Low-dose naltrexone as treatment for epidermolysis bullosa pruriginosa-associated refractory pruritus
Case Reports; JAAD Case Rep
19 June 2023
A rare subtype of epidermolysis bullosa, epidermolysis bullosa pruriginosa (EBP) is characterized by severely pruritic lichenified and hypertrophic prurigo-like nodules and plaques secondary to chronic itching. No standard first-line therapy currently exists. Reported is a case of EBP pruritus which could not be managed with dupilumab, due to persistent pruritus and intolerable side effects, subsequently successfully treated with low-dose naltrexone.
Naltrexone, an opioid antagonist, is an alternative therapy that has gained increased use in dermatology. Opioid receptors, particularly the μ-opioid receptor, are found throughout the skin affecting various aspects of cell adhesion, migration, and proliferation. Naltrexone exerts a dual effect through blockade of morphine-induced itch via the μ-opioid receptor, while also reducing inflammatory mediators including tumor necrosis factor-α, interleukin 6, and nitric oxide. Prior studies have demonstrated that naltrexone yields symptomatic improvement of pruritus associated with atopic dermatitis, psoriasis, systemic sclerosis, lichen planopilaris, benign chronic pemphigus (Hailey-Hailey disease), and even nondermatologic conditions including cholestasis.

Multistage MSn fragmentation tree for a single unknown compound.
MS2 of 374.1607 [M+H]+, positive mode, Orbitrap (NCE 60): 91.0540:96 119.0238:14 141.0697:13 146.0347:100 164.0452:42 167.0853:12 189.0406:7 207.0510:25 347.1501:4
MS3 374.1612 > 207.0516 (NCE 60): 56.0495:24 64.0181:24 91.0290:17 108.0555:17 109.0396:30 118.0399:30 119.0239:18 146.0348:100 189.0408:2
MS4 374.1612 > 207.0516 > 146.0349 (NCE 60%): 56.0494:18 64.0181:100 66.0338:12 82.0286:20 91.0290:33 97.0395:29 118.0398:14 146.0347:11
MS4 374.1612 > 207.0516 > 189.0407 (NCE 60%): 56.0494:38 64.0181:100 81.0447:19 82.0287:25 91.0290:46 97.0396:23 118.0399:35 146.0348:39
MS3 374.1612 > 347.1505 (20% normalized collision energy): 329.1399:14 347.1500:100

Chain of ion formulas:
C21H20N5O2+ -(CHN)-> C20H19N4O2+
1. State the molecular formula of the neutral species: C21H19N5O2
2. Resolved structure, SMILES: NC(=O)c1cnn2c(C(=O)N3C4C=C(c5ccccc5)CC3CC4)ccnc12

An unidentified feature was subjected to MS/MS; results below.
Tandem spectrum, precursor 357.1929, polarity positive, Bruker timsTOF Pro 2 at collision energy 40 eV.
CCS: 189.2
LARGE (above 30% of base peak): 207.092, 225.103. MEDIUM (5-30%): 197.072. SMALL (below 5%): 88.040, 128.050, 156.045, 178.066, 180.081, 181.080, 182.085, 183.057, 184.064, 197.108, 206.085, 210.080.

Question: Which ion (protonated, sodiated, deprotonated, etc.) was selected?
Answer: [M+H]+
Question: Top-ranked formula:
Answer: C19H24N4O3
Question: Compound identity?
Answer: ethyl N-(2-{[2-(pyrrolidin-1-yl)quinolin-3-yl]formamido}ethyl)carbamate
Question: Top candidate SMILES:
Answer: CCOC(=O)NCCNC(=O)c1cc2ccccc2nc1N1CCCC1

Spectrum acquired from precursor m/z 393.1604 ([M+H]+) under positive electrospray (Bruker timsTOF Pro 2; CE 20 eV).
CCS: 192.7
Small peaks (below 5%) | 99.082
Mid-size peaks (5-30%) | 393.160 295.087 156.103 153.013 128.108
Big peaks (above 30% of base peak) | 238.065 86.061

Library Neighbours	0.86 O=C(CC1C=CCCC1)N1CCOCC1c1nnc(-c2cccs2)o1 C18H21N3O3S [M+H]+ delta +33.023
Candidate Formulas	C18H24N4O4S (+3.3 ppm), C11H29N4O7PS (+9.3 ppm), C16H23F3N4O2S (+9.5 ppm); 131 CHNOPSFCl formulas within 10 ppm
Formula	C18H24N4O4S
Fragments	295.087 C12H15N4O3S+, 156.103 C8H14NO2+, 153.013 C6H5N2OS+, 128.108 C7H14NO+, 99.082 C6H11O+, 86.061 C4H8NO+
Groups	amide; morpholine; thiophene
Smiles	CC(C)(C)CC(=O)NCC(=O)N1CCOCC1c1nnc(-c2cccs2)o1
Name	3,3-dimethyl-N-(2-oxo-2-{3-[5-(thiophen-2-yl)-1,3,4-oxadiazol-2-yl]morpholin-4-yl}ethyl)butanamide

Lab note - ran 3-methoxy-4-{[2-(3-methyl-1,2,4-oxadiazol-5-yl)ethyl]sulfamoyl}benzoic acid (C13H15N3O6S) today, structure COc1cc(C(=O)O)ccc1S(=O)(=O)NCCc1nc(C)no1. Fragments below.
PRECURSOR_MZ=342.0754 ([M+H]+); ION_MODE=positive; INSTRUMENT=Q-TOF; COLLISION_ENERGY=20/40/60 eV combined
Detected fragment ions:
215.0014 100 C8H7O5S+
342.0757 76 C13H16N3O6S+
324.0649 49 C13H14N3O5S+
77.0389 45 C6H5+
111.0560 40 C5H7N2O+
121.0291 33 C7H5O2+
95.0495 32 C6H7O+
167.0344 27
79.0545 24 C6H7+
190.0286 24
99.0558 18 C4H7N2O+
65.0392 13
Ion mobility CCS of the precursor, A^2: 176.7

Low doses of naltrexone (1-5 mg) bind opioid receptors intermittently, increasing expression of both ligands and receptors to restore neuroepidermal homeostasis. Therefore, intermittent binding of low-dose naltrexone may potentiate its efficacy in reducing pruritus.
Low-dose naltrexone may be used as a relatively inexpensive therapy that is very well-tolerated with a minimal risk profile. Further studies may evaluate the effect of low-dose naltrexone when used in conjunction with other therapeutics, such as JAK inhibitors,6 for improved symptomatic and clinical management of EBP-associated pruritus.
Keywords: COL7A1; blistering disorders; dupilumab; epidermolysis bullosa pruriginosa; naltrexone; pruritus.